The on again, off again economic crisis in Greece may be approaching the “on” stage once again.
As more problems approach, the International Monetary Fund (IMF) is said to be hesitant about helping Greece again with bailout funds.
The main concern of the IMF is that Greece’s debt burden is simply too high, and unless the Europe Union agrees to debt-reduction for Greece, the economy will simply never recover.
That has been the case so far, as each subsequent bailout has come with conditions (tax increases and tax cuts), which have shrunk the Greek economy and made any effort to reduce their debt-to-GDP ratio nearly impossible.
Greece must repay 7 billion Euros in July, and they may not have the money without a new bailout. It’s a vicious cycle, which shows no signs of stopping.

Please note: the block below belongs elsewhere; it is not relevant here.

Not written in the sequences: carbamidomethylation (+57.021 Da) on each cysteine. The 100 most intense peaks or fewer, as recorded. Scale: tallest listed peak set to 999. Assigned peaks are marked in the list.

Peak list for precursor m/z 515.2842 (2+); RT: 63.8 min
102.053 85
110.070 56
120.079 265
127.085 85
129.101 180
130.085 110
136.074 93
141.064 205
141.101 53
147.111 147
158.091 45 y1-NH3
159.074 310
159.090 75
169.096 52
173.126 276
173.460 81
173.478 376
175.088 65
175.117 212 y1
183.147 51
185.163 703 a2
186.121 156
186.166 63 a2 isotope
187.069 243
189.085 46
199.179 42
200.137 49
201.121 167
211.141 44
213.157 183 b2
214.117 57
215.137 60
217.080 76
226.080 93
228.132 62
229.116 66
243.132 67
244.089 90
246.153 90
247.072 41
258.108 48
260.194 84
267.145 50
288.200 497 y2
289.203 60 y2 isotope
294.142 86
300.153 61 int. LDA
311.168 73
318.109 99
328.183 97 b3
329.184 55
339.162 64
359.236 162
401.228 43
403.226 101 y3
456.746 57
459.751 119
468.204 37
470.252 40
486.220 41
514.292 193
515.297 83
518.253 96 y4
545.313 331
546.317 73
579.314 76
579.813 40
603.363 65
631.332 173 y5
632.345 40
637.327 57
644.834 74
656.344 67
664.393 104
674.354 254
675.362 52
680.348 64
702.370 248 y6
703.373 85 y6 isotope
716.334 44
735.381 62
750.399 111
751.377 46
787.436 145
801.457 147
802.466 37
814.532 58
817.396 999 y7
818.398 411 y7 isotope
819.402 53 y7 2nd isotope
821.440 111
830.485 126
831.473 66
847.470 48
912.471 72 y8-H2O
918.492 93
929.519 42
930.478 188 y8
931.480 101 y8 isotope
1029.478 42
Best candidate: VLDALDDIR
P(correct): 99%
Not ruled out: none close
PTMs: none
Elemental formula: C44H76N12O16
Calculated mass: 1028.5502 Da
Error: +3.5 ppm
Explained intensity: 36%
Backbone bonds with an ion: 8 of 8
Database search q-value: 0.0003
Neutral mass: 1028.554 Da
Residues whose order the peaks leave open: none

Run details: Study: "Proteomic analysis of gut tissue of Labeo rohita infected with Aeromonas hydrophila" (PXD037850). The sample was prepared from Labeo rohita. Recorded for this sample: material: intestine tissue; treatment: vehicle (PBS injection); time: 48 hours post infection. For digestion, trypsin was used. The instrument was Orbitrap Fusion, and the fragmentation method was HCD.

The European Union is the problem
The real issue behind the Greek debt crisis is the European Union. Without control of their own currency, Greece is unable to reduce their debt through inflation, and their exports are sold at the same price as Germany’s, which puts Greece at a massive disadvantage.
Greece would be better off leaving the EU, regaining their own currency, and struggling on their own terms, rather than being kept in the desperate and subservient position of begging the EU and IMF for more money.